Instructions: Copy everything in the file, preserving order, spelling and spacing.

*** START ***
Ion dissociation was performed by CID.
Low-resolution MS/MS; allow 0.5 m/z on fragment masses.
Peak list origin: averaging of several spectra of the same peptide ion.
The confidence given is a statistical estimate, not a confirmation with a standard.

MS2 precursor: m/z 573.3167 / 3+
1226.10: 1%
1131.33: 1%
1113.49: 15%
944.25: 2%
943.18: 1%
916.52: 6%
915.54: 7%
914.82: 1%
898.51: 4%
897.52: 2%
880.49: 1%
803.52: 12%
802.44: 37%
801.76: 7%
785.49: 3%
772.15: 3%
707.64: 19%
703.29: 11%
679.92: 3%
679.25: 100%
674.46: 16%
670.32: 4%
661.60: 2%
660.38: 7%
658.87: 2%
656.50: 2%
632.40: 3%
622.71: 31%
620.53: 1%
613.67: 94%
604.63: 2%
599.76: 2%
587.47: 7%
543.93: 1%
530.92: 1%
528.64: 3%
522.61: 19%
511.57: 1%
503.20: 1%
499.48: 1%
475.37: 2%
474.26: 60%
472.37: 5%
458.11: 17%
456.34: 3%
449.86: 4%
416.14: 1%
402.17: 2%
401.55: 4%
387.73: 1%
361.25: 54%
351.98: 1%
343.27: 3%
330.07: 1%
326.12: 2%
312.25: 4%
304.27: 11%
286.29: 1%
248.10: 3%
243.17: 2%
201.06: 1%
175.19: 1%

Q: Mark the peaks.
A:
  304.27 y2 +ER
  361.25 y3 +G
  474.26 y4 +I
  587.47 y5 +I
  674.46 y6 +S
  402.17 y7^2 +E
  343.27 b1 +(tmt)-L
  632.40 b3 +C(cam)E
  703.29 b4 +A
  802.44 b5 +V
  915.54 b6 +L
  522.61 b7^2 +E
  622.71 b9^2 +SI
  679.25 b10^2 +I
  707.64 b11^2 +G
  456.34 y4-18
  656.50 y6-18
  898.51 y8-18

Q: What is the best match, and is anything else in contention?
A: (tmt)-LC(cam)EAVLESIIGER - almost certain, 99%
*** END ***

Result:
Ion dissociation was performed by CID.
Low-resolution MS/MS; allow 0.5 m/z on fragment masses.
Peak list origin: averaging of several spectra of the same peptide ion.
The confidence given is a statistical estimate, not a confirmation with a standard.

MS2 precursor: m/z 573.3167 / 3+
1226.10: 1%
1131.33: 1%
1113.49: 15%
944.25: 2%
943.18: 1%
916.52: 6%
915.54: 7%
914.82: 1%
898.51: 4%
897.52: 2%
880.49: 1%
803.52: 12%
802.44: 37%
801.76: 7%
785.49: 3%
772.15: 3%
707.64: 19%
703.29: 11%
679.92: 3%
679.25: 100%
674.46: 16%
670.32: 4%
661.60: 2%
660.38: 7%
658.87: 2%
656.50: 2%
632.40: 3%
622.71: 31%
620.53: 1%
613.67: 94%
604.63: 2%
599.76: 2%
587.47: 7%
543.93: 1%
530.92: 1%
528.64: 3%
522.61: 19%
511.57: 1%
503.20: 1%
499.48: 1%
475.37: 2%
474.26: 60%
472.37: 5%
458.11: 17%
456.34: 3%
449.86: 4%
416.14: 1%
402.17: 2%
401.55: 4%
387.73: 1%
361.25: 54%
351.98: 1%
343.27: 3%
330.07: 1%
326.12: 2%
312.25: 4%
304.27: 11%
286.29: 1%
248.10: 3%
243.17: 2%
201.06: 1%
175.19: 1%

Q: Mark the peaks.
A:
  304.27 y2 +ER
  361.25 y3 +G
  474.26 y4 +I
  587.47 y5 +I
  674.46 y6 +S
  402.17 y7^2 +E
  343.27 b1 +(tmt)-L
  632.40 b3 +C(cam)E
  703.29 b4 +A
  802.44 b5 +V
  915.54 b6 +L
  522.61 b7^2 +E
  622.71 b9^2 +SI
  679.25 b10^2 +I
  707.64 b11^2 +G
  456.34 y4-18
  656.50 y6-18
  898.51 y8-18

Q: What is the best match, and is anything else in contention?
A: (tmt)-LC(cam)EAVLESIIGER - almost certain, 99%